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Horm Behav. 2013 Mar;63(3):491-6. doi: 10.1016/j.yhbeh.2013.01.001. Epub 2013 Jan 13.

The relationship between oral contraceptive use and sensitivity to olfactory stimuli.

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Psychology Department, Knox College, 2 East South Street, Galesburg, IL 61401-4999, USA.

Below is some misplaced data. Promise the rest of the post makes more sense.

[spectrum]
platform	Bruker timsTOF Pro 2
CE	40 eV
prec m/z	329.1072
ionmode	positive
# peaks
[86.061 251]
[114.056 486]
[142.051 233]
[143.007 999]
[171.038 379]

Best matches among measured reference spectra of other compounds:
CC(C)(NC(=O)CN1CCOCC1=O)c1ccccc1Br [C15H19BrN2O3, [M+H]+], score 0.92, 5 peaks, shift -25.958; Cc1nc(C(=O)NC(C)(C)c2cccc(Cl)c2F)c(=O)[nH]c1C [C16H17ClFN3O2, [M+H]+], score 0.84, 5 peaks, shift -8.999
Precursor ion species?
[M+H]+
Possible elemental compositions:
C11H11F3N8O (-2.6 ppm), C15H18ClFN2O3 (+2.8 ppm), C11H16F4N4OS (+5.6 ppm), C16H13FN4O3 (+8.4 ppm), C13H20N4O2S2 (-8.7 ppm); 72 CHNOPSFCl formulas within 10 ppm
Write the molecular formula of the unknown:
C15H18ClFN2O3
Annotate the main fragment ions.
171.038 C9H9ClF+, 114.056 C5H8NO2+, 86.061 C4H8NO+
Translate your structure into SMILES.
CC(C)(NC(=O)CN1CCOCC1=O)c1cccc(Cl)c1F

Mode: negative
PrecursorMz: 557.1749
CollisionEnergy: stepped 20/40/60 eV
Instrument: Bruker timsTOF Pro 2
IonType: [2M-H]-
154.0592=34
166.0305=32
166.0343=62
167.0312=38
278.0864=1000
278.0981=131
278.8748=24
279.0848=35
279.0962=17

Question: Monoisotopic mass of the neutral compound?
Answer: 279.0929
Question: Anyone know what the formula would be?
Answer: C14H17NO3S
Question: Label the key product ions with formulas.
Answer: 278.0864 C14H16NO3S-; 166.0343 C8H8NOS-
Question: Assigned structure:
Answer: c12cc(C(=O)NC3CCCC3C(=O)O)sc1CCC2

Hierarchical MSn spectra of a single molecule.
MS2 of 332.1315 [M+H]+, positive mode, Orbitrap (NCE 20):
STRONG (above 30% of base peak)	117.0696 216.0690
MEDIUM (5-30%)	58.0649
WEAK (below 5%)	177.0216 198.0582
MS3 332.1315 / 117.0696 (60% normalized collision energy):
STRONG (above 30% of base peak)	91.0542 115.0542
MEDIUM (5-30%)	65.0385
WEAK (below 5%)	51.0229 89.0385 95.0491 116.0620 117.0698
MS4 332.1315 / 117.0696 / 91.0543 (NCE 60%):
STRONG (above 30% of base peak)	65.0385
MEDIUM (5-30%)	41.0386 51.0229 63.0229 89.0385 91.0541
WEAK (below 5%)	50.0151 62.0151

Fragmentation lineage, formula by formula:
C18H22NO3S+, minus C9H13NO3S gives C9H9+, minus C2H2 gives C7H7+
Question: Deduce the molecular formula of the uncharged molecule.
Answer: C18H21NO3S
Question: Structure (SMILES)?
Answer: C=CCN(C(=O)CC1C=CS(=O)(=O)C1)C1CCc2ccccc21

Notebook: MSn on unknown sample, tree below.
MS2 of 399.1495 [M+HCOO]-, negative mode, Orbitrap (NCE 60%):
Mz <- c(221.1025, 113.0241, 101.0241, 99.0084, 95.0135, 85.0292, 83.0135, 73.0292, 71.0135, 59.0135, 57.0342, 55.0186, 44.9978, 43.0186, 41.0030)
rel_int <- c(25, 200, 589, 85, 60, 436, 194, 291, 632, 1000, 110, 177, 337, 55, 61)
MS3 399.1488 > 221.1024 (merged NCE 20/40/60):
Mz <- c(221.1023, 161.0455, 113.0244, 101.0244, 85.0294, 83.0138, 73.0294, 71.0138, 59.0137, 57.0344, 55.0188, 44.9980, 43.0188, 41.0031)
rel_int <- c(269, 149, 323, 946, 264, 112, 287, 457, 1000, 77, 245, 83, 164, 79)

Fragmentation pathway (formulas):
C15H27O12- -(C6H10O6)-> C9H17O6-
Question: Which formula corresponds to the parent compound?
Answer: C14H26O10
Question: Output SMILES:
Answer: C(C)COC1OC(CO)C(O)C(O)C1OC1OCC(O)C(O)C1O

The present study examined differences in olfactory sensitivity between 16 naturally cycling (NC) women and 17 women taking monophasic oral contraceptives (OCs) to six odors: lemon, peppermint, rose, musk, androstenone and androsterone. Thresholds were assessed twice for both groups of women (during the periovulatory and luteal phases of their cycles) via a forced-choice discrimination task. NC women in the periovulatory phase were significantly more sensitive to androstenone, androsterone, and musk than women taking OCs. These findings give support to odor-specific hormonal modulation of olfaction. Further, due to the social and possibly sexual nature of these odors, future work should address whether there is a relationship between decreased sensitivity to these odors and reported behavioral side effects among women taking OCs.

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